Reusable packaging __ from stainless steel ice cream containers to glass jars of soap __ is about to become more common at groceries and restaurants worldwide.
In all, Loop says, 191 stores and restaurants worldwide will be selling products in reusable packages by the first quarter of 2022, up from just a dozen stores in Paris at the end of 2020.
Grocery stores will have a special Loop area, where manufacturers —— from independent brands to big players like Nestle —— have packaged pantry items, household cleaners and other products in reusable containers. More than 150 manufacturers will be participating worldwide by early next year, selling 375 products.
Customers pay a deposit —— ranging from 15 cents for a bottle of Coca-Cola to $10 for a stainless steel container of Clorox wipes ——in addition to the price of their item. When customers are finished with the container, they can return it to the store and get their deposit refunded through Loop’s app. Loop collects the containers, cleans them and returns them to manufacturers to be refilled.
Reusable packaging is well-developed in other industries, like automotive, said Cimberly Weir, an outreach coordinator and instructor at Michigan State University’s School of Packaging. But to her knowledge, Loop is the first to try this with consumer products.
“We are the ones who are responsible for actually getting that product returned,” she said. “So it’s putting a lot more pressure on everyday citizens to do their part.”
While Loop's approach is unique, it's one of many ongoing efforts to eliminate packaging waste. Lego said last year it would remove plastic packaging from its play sets. Coca-Cola, PepsiCo and Keurig Dr Pepper have invested millions to improve the recycling and processing of their plastic bottles. Amazon encourages customers to get their items shipped in fewer boxes; the company says it has eliminated 1 million tons of packaging since 2015.
Loop —— a division of New Jersey-based recycling company TerraCycle —— is actually an old idea, says TerraCycle Founder and CEO Tom Szaky. Before the 1950s, products were made to last, but they’ve gotten thinner and cheaper in the decades since, he said.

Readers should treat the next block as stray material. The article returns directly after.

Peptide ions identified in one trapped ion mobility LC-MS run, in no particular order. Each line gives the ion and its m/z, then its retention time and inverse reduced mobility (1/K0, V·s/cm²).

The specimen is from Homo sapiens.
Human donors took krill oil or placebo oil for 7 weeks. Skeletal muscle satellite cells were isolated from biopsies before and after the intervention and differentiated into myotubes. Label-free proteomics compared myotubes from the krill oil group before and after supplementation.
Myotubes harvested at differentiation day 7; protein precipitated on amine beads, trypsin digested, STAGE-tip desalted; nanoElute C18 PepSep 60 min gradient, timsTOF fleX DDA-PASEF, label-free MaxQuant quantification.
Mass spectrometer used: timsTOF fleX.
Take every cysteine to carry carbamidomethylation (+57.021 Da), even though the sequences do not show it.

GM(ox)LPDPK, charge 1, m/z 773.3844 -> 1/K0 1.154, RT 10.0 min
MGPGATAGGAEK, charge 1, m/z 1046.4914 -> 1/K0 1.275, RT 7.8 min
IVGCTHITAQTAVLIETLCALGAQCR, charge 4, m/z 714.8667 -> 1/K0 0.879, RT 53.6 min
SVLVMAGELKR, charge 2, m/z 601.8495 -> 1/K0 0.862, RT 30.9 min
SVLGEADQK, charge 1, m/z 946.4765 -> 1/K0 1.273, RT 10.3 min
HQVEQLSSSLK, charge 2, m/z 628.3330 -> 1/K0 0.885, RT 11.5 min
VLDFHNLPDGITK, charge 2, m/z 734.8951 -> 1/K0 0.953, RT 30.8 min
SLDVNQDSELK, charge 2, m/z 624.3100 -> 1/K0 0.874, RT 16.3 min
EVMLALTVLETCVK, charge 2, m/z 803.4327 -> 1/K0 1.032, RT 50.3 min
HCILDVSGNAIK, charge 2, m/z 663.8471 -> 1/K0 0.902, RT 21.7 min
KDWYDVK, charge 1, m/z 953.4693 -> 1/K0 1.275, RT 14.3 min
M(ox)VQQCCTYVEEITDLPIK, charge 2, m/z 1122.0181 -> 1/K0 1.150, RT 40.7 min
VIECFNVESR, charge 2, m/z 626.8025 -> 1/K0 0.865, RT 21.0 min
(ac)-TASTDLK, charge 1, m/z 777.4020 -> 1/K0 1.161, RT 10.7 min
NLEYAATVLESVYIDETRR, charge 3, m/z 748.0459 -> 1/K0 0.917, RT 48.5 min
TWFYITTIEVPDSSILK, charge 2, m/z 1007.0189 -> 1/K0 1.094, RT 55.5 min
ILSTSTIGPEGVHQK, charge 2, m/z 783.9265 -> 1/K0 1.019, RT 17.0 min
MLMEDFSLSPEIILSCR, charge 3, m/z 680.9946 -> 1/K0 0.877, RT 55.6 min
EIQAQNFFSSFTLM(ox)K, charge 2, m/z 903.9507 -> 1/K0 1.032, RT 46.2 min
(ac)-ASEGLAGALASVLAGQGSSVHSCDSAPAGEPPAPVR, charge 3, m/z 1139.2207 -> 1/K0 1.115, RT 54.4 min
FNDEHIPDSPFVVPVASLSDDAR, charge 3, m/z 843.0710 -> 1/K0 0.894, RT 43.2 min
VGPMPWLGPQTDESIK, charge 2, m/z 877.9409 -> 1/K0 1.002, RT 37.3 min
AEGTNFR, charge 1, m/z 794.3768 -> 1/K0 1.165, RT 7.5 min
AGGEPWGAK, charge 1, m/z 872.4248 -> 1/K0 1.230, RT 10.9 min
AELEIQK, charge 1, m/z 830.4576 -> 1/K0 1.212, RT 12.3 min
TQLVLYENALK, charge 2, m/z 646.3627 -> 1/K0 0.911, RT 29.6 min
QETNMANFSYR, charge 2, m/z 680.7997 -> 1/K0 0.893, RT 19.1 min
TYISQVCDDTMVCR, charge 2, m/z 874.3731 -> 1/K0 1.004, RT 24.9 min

“We’re hitting the apex of that now, and people are fed up with that trend,” Szaky said. “There’s a huge attraction to the idea of higher quality and materials.”
That’s true for Chris Critchett, 66, who was browsing the Loop aisle in a Tesco store in Milton Keynes, England, earlier this week.
“I think lemonade bottles used to be like that when I was younger, so I think it’s quite a good idea,” Critchett said. “It’s just trying to get people to actually do it, so they work it into their shopping system.”
Szaky said the company sees around 80% of the packaging returned within 60 days of purchase. In some cases, he said, consumers may just be keeping the packaging and reusing it themselves.
Szaky said every country in which Loop operates has a dedicated cleaning facility as well as smaller facilities where packaging can be stored before cleaning. He recognizes that transporting all that material has an environmental impact, but he says reusing a container dozens of times is still less harmful than repeatedly extracting material from the earth to make new packaging.
Loop gets its funding from the fees it charges to its corporate partners. It’s not yet making a profit, Szaky said, but expects to within two years.
Keith Daley, chief impact officer at Kroger, the largest U.S. grocer, said his company signed on with Loop to help meet a multi-year commitment to reduce waste. In October, Kroger will launch a six-month Loop pilot at 25 Fred Meyer stores in the Portland, Oregon, area. Dedicated Loop aisles will display 20 separate items, including some of Kroger’s own products. Loop ambassadors will explain the program to customers.
“We fundamentally believe that this is one of those potentially game-changing ideas,” Daley said.
Loop had hoped to be in 1,000 stores and restaurants by this time, but the pandemic slowed its progress. Still, Szaky said demand for Loop remained even as stores shut down other waste-saving measures like communal bins for pantry staples.
Weir said a major turning point for the packaging industry came in 2006, when Walmart announced it would start grading suppliers on the sustainability of their packaging.
Interest in sustainability has only grown since then, Weir said. She sees it at Michigan State’s packaging school —— the nation’s largest —— where nearly all of the 600 students cite the environment as a reason they’re in the program.
Matt Casale, the environment campaign director of the U.S. Public Interest Research Group, agrees that bringing reusable packaging into the mainstream is important. But he also wishes society would think more deeply about all the stuff that is made, packaged and shipped.
PIRG backs laws like one that recently passed in Maine, which charges manufacturers who create packaging a fee that is used to boost recycling. It also supports state bans on single-use plastic bags and polystyrene food containers, which have passed in Colorado and several other states.
“That’s going to be our 21st century challenge —— rethinking the way we do everything, to make it make sense on a very small planet with a lot of people living on it,” Casale said.